03/14/2014 22:37 EDT | Updated 05/14/2014 05:59 EDT

Amarpreet Sivia's family wants wrongful death law changed

A Surrey family just back from scattering their 16-year-old daughter's ashes in India is seeking changes to B.C.'s wrongful death legislation.

Amarpreet Sivia was one of three Princess Margaret Secondary school students hit by a speeding motorcycle last September while crossing the street in front of the school, just days into the new school year.

Two of the students survived, but Amarpreet did not. 

Amarpreet's family is now part of an ongoing lobby to change B.C.'s 168-year-old wrongful death legislation, which they say puts the emphasis on wage earners and awards very little for the loss of a child.

Amarpreet's older sister Baldeep says a change in the law won't benefit them, but it might help others.

"It's a change for those families who go through the same kind of incident," she said.

"It's for their financial aid, for their counselling support. It's not just about the money. It's about the support that a family needs when they lose a child."

Baby of the family

Amarpreet was the baby of the family who left India just as she was about to start school. Six months after her death, the teenager's bedroom is still full of her poetry and art.

Baldeep says it is hard for the family to let her go.

"She would actually purposely leave something in the middle of it and come back to it and finish it off with totally different results than she expected," Baldeep said looking around at her late sister's unfinished work.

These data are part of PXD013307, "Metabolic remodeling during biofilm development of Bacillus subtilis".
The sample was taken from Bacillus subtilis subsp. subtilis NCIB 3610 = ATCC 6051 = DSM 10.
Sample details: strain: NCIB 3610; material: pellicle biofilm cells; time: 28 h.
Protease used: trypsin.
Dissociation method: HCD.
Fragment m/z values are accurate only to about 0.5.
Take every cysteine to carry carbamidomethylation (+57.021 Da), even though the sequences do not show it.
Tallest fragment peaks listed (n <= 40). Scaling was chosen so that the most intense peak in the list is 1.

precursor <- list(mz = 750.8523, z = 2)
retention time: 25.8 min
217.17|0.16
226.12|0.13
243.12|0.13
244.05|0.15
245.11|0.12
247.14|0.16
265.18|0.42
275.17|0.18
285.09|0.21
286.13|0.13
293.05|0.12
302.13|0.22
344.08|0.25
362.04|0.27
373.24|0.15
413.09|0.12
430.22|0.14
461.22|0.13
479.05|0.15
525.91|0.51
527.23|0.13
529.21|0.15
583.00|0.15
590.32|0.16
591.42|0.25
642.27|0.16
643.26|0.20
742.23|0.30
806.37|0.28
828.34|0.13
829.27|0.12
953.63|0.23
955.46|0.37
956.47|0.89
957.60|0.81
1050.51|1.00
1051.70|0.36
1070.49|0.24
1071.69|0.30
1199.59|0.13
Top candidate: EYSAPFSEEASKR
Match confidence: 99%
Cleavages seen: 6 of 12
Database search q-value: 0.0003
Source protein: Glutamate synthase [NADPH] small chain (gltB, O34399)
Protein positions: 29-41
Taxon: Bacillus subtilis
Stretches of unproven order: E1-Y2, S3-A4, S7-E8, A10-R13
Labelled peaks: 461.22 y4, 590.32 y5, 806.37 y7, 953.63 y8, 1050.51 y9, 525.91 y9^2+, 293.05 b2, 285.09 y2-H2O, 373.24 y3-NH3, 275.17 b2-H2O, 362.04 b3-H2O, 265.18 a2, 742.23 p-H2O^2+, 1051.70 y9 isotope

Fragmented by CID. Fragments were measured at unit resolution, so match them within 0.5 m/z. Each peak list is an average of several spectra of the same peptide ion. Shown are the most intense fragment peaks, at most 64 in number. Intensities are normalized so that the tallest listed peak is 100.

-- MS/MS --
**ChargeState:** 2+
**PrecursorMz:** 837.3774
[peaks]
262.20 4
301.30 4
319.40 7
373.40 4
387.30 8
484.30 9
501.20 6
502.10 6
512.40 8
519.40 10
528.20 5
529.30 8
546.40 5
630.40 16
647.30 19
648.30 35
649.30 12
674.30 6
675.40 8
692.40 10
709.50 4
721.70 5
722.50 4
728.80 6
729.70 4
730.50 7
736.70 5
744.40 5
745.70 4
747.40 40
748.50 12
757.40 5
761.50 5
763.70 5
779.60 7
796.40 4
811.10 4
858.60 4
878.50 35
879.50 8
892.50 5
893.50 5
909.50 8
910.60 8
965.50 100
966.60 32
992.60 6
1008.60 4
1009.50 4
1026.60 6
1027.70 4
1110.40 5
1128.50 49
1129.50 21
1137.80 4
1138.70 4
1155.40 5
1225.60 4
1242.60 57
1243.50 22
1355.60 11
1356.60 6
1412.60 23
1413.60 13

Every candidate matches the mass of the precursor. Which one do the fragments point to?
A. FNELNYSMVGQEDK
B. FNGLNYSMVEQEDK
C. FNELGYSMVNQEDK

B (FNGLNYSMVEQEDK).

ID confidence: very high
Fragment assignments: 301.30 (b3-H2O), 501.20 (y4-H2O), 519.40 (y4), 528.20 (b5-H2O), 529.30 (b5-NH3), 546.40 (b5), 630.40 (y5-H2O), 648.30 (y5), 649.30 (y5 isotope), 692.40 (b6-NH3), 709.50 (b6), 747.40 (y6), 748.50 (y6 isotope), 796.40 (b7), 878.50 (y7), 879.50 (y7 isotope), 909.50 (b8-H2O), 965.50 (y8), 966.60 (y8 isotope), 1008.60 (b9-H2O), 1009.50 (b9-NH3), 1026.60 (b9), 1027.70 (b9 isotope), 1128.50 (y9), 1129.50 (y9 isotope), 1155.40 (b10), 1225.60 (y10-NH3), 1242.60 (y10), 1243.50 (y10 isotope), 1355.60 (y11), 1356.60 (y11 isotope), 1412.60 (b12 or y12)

The family says a change to the law would give Amarpreet's death some meaning.

"Even after she passed away, she's doing something for the society," Baldeep said.

Pedestrian safety measures installed near school

The family also fought to make the street outside Amarpreet's school safer for students to cross.

A $500,000 City of Surrey project to install a light, a crosswalk and signage was completed two weeks ago.

Taranjit Takhar, a student at Princess Margaret Secondary, says the safety measures are working.

"It does direct everyone to the lights. Usually kids would cross the road, but now everyone comes to the lights."

Still, the family is frustrated. Six months after the accident, RCMP have yet to lay charges against the motorcyclist.